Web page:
Are You Listening? Research Says Probably Not!

Are You Listening? Research Says Probably Not!

Are you really listening?

“Most people do not listen with the intent to understand; they listen with the intent to reply.”  — Stephen R. Covey

That quote has so much meaning when it comes to the human condition. So many of us are embroiled in a war waged on being heard — of being appreciated and privately and publicly lauded by our peers.

Very few folks actually give a crap what others are saying in a conversation; the real goal is how to best respond and sound as profound as possible. This is not how successful people tend to operate, either.

The issue with this kind of thinking is that a good listener is hard to find and even the dumbest, the most narcissistic of all of us know when we’re standing or seated across from a truly good listener.

Which category do you fall into?

Would it shock you to learn that only ten percent of all human beings in existence today are believed to be truly effective listeners?

In other words, people who actually listen with empathy — who have a desire to understand the person or persons they’re listening to?

The ninety percent of bad listeners out there are indeed a competitive bunch, but they’re competitive for all the wrong reasons. They want to win the battle, but unfortunately, the methods they’re using will undoubtedly lose them the war.

The battle to listen versus the desire to cleverly respond has very likely been going on since the birth of language. It’s a problem that’s only getting worse in the digital era, as we become further and further detached from each other.

Here’s some tips to turn this notoriously bad behavior around, to set yourself up for more successful relationships. Make the switch and you instantly become part of the ten percent who can, versus the ninety percent who statistically cannot!

Active listening builds strong relationships
Image Credit: Very Quiet/Flickr

1. Practice on a friend or relative.

There’s no doubt this might be easier said than done, but practice makes perfect. Find someone you can engage in a conversation with. One person will be the listener for the next couple of (unbearable) minutes, the other the speaker. Brace yourself, but make a promise to one another that when the speaker is talking, the only thing the other will be doing is listening.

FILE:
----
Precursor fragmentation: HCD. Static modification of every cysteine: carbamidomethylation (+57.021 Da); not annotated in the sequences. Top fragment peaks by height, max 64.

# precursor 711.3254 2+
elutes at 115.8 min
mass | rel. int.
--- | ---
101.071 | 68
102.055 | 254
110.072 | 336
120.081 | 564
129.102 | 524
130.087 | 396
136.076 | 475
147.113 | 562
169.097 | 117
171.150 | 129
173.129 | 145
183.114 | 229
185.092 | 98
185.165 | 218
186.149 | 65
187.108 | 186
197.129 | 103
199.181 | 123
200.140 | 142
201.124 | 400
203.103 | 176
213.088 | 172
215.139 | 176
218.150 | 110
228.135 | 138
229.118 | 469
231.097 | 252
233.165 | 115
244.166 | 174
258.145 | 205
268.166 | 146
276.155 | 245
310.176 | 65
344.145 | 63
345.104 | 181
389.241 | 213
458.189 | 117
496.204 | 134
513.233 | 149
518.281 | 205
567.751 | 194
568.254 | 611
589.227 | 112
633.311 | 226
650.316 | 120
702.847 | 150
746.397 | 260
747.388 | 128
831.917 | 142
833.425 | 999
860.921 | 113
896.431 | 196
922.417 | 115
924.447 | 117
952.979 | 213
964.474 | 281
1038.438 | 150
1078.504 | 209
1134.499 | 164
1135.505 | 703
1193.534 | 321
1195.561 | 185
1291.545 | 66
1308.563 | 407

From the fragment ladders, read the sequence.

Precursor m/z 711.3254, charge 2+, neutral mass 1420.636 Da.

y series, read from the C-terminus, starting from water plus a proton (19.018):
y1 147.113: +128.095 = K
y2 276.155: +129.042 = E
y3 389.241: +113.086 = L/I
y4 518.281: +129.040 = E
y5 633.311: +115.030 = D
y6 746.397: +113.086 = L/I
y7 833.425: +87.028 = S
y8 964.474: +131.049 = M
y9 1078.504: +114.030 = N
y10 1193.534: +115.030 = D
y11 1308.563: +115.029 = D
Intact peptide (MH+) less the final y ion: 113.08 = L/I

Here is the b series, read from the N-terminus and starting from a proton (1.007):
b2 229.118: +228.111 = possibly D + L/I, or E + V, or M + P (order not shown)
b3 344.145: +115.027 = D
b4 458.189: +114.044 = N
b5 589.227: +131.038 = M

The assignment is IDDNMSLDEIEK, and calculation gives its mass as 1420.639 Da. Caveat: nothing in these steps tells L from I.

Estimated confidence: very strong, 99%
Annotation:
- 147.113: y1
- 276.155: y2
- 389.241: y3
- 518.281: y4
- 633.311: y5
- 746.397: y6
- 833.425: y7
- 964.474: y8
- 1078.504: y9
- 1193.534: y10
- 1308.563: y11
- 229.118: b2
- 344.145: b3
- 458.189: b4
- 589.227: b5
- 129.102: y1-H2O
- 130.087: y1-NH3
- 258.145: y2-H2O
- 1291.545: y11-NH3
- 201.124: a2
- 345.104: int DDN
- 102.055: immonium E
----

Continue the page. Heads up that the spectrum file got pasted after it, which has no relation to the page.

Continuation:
The listener is not allowed to respond, nor are they able to think of what they plan to say next. All they’re permitted to do is give non-verbal cues, such as nodding, head tilting, smiling, etc., to indicate they’re listening. When time is up, the listener can reply to what they just heard, or talk about something entirely different — it doesn’t matter — and the former speaker will now take on the role of listener.

2. Break negative listening patterns as soon as they enter your mind.

This is simple in theory and tough in application for the vast majority of us. It’ll be the most excruciating aspect of personal development you’ve ever experienced, if you’re the type Covey talked about in his book “7 Habits of Highly Successful People.”

Here are a few common negative listening cues that pop into a default responder’s brain:

  • Judgement: Thoughts like “What are they thinking?” or “This sounds stupid” and many others, are just a few thoughts that brew in the minds of someone who isn’t listening with the objective of understanding.
  • Advice: You’re the most sage and learned person you know and your brain can’t help but think “I’ve got to set them straight this minute” or “They could really benefit from XYZ advice” to help them with the issue they’re talking about.
  • “I know”: The worst of all listening offences is the “I know” syndrome that affects almost every human being in existence — so arrogant, too, to think you can put yourself inside the head of another complex and unique human being with over one billion brain cells they can use to form thoughts and feelings with.

3. Get comfortable with pauses.

Listen up, there are a whole bunch of things I could suggest to help make you a better listener. Like so many skills, the “best” tips are highly individual dependent on your personality type and the social circles you hang out in. However, so few of us can tolerate a break in the conversation without feeling the urge to respond.

Bad listeners only care about curing the unbearable silence, not the reason it happens in the first place. Recognise that you’re very unlikely to judged by the talker, if they feel like you’re carefully pondering what they’ve just said. That’s why the talker usually takes a brief moment of silence.

They need recognition that you’re listening. That person is looking at your body language, searching for signs of confusion, watching your eyebrows, eye movement and scanning for other non-verbal cues that you’re considering their words. What they don’t want is some dim-witted solution to the issue they’re facing, or ill-conceived response to the story they’re telling.

Follow just one of these tips and you’ll instantly transform into a good listener. Heed two and you’re approaching a level of greatness that’s unheralded. Adopt all three of the better listening tips above and you’ve just entered the ten-percenter club of listening!

Main Image Credit: Miguel Flores/Flickr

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